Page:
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Genetic associations of relaxin: preterm birth and premature rupture of fetal membranes

      Objective

      Relaxin H2 (RLN2) is a systemic hormone (sRLN) that is produced by the corpus luteum, whereas decidual RLN (dRLN) acts only locally. Elevated sRLN is associated with spontaneous preterm birth (sPTB) and elevated dRLN with preterm premature rupture of membranes (PPROM). Associations were sought between single nucleotide polymorphisms (SNPs) in the RLN2 promoter with levels of dRLN and sRLN in Filipino patients with sPTB, PPROM, or normal term delivery.

      Study Design

      Stringent selection of women with sPTB (n = 20) or PPROM (n = 20) and term control subjects (n = 20) was made from >8000 samples from Filipino patients who delivered at 34-36 weeks' gestation. Twelve SNPs were genotyped on maternal blood, with 9 excluded based on the high linkage disequilibrium or being the same as in the control population. Quantitative immunocytochemistry on parietal decidual tissue was performed (n = 60); sRLN was measured by enzyme-linked immunosorbent assay in a subset of patients (n = 21).

      Results

      SNP rs4742076 was associated significantly with PPROM (P < .001) and increased expression of dRLN (P < .001). The genotype TT had increased dRLN in PPROM (P < .05). SNP rs3758239 was associated significantly with both PPROM and sPTB (P < .01), and genotype AA had increased dRLN expression (P < .05). The sRLN showed a trend of higher levels in PPROM and sPTB, but was not significant.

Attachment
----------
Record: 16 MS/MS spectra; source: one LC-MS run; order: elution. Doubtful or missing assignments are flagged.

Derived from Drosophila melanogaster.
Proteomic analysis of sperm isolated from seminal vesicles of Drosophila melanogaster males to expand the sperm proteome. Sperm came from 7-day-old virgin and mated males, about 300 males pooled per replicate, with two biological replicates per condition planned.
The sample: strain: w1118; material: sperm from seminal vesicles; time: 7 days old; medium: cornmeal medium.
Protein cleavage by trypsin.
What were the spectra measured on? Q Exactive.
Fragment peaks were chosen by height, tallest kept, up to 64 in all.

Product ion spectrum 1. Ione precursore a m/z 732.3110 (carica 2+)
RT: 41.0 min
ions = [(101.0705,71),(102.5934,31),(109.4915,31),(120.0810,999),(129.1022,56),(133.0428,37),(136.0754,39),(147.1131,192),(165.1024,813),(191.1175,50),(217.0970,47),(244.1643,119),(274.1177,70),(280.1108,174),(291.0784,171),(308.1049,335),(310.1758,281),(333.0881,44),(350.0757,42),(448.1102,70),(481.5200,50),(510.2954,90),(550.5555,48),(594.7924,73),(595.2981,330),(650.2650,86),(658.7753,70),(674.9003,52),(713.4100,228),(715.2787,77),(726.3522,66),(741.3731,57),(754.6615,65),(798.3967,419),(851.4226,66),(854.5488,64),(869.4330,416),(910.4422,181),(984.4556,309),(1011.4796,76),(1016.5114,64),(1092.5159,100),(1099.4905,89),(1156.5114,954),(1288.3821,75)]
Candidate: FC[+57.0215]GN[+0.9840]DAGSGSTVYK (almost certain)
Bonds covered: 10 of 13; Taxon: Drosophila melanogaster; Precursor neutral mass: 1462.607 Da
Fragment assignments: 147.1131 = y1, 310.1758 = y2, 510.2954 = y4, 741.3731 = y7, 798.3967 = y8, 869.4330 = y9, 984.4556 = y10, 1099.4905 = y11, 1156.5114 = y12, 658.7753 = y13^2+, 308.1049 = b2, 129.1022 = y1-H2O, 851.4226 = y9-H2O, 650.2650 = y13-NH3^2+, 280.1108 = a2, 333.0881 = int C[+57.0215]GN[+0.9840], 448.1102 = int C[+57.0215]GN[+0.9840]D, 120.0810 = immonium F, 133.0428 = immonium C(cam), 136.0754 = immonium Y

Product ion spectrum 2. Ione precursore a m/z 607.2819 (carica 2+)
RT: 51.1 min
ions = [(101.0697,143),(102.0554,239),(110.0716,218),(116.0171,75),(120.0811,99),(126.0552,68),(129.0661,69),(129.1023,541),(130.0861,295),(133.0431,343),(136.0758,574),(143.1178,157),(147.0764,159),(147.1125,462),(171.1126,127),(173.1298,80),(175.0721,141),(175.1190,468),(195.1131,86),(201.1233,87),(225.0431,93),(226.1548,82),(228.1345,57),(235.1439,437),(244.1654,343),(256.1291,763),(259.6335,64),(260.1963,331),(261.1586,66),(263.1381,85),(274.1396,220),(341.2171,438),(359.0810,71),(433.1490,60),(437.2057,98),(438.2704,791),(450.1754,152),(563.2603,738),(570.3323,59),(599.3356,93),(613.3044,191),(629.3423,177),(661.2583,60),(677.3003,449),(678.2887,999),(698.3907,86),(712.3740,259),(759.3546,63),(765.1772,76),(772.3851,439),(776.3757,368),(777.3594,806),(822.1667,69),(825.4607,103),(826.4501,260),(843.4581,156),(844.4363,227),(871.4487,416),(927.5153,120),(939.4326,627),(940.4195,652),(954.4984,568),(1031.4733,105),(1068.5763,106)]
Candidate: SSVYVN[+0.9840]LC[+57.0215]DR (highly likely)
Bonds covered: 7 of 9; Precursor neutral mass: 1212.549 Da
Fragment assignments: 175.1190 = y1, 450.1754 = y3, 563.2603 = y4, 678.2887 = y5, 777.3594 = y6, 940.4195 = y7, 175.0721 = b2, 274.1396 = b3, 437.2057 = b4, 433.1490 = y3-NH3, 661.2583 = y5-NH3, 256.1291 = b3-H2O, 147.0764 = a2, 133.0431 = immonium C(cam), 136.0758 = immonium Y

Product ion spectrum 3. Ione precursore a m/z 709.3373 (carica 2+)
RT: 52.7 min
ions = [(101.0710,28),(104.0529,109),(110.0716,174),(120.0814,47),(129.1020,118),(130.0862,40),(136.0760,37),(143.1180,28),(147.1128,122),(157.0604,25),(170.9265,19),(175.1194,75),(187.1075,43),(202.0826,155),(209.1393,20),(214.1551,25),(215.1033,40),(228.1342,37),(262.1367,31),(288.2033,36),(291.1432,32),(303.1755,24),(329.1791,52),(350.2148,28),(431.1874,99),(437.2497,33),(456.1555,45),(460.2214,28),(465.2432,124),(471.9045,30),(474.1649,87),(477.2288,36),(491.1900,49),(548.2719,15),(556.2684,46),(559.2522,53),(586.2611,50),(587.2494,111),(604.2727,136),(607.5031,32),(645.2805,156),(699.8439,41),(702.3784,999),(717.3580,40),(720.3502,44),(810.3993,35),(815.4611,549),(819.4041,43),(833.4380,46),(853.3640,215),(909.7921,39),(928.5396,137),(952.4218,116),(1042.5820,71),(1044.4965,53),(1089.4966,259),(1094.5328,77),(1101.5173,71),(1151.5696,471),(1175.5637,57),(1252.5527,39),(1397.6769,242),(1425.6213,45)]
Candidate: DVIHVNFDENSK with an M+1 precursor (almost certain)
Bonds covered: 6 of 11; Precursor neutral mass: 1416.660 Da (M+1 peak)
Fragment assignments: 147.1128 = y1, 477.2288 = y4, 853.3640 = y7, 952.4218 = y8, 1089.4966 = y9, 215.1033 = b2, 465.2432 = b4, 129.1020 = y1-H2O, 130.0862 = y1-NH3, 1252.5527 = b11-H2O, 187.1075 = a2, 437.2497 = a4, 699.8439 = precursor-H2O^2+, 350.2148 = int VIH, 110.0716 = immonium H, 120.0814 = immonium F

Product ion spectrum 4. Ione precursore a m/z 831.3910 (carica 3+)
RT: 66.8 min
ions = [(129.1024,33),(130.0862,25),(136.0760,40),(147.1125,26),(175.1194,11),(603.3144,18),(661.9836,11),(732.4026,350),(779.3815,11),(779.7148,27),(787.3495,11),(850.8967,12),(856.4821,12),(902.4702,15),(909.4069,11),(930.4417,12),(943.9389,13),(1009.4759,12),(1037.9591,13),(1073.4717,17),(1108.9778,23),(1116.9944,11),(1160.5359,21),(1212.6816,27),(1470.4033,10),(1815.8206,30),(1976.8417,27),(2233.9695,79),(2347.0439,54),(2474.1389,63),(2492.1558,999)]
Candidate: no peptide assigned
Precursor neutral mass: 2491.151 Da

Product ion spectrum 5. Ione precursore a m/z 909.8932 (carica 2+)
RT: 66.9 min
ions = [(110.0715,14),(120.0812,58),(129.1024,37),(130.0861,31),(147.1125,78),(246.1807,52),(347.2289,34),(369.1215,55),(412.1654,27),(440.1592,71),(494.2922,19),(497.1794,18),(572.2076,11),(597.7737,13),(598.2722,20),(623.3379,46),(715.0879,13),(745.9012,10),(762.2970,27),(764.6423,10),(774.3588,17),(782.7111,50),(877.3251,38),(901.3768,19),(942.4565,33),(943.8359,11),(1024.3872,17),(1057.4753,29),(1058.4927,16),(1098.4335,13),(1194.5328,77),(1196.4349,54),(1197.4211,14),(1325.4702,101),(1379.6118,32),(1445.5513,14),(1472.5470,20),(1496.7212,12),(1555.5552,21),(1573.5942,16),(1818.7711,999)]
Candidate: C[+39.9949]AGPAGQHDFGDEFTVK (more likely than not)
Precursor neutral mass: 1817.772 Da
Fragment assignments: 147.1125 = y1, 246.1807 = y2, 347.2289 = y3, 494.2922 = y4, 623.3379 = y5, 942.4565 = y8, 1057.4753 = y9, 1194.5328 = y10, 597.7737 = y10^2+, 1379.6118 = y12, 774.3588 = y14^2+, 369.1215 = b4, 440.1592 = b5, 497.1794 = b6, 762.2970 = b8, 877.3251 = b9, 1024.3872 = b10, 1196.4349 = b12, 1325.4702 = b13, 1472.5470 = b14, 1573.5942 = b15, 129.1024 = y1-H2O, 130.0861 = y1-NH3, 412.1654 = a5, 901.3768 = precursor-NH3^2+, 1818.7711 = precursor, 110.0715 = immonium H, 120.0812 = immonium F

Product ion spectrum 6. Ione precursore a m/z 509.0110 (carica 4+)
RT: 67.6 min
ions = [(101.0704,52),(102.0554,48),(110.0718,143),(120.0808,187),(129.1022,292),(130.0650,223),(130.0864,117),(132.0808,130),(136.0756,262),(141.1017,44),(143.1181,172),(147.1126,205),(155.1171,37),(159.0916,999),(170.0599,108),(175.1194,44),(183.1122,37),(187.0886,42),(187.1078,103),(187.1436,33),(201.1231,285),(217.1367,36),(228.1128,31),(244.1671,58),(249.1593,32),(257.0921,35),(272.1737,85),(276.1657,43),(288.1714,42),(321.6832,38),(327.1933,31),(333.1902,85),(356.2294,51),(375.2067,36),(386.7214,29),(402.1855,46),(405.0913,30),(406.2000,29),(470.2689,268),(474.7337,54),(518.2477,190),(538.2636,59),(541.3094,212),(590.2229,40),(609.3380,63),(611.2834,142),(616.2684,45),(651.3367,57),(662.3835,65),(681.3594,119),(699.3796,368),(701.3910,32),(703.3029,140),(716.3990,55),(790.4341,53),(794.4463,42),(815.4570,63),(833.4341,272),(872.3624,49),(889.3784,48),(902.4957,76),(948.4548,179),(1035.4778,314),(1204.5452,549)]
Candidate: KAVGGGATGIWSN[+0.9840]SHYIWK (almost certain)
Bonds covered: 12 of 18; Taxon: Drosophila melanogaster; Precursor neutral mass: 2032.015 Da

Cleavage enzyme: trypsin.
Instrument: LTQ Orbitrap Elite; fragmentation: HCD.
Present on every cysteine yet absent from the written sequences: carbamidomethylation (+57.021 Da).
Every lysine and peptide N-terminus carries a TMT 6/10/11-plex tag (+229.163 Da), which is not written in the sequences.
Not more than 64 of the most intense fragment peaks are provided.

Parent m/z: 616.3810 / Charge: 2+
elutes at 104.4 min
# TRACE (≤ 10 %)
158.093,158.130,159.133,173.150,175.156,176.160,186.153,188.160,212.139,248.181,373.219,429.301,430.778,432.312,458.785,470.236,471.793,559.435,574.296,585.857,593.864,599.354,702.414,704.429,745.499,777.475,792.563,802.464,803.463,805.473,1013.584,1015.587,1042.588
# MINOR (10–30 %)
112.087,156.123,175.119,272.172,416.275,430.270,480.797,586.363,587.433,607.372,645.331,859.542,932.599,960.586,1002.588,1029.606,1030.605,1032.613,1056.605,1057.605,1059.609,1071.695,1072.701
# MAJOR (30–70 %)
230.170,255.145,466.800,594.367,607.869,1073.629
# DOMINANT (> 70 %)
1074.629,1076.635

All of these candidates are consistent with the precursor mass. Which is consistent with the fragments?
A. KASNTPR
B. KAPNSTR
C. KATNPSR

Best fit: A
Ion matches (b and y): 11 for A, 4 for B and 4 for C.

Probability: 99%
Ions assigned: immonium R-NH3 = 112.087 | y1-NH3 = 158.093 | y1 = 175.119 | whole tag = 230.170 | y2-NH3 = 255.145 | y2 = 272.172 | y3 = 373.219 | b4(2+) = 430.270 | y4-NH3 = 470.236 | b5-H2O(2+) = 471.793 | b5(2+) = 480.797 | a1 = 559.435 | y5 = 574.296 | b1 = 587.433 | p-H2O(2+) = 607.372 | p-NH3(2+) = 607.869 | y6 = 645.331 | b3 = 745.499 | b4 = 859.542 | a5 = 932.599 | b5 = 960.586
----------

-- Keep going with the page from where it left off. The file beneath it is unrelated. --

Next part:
Conclusion

      SNP rs4742076 in the RLN2 promoter was associated with increased dRLN expression and PPROM; SNP rs3758239 was associated with both PPROM and sPTB in these Filipino patients. Specific homozygous genotypes were identified for both SNPs and were shown to be associated with increased dRLN tissue expression.

      Key words

      Preterm birth (PTB) is the leading cause of neonatal morbidity and death in the United States, and its cause is associated with ethnicity.
      • Hamilton B.E.
      • Martin J.A.
      • Ventura S.J.
      Births: preliminary data for 2011.
      Socioeconomic parameters are associated with ethnic disparity but are not the cause of a higher incidence of PTB.
      • Kistka Z.A.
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      • Lee K.A.
      • et al.
      Racial disparity in the frequency of recurrence of preterm birth.
      Genetic factors appear to contribute significantly to the complex gene-environment interactions that result in prematurity, with the maternal genetic component being substantially more important than the fetal genetic component.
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      Mother's genome or maternally-inherited genes acting in the fetus influence gestational age in familial preterm birth.
      Immigration to Hawaii over the past 2 hundred years has resulted in 1 of the most heterogeneous populations known. However, the Filipino subpopulation in Hawaii, while having access to similar health care, has a substantially higher rate of PTB (11.7%) than either white (7.2%) or other Asian populations (9.0%) of these islands.
      • Hayes D.
      • Shor R.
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      • Fuddy L.
      Premature birth fact sheet.
      A recent study identified ancestry informative markers, showed major variations in East-Asian Americans, and concluded that Filipino women could be distinguished genetically from other East-Asian Americans.
      • Tian C.
      • Kosoy R.
      • Lee A.
      • et al.
      Analysis of East Asia genetic substructure using genome-wide SNP arrays.
      There are 3 genes for human relaxin (RLN1, 2, and 3).
      • Bathgate R.A.
      • Samuel C.S.
      • Burazin T.C.
      • et al.
      Human relaxin gene 3 (H3) and the equivalent mouse relaxin (M3) gene: novel members of the relaxin peptide family.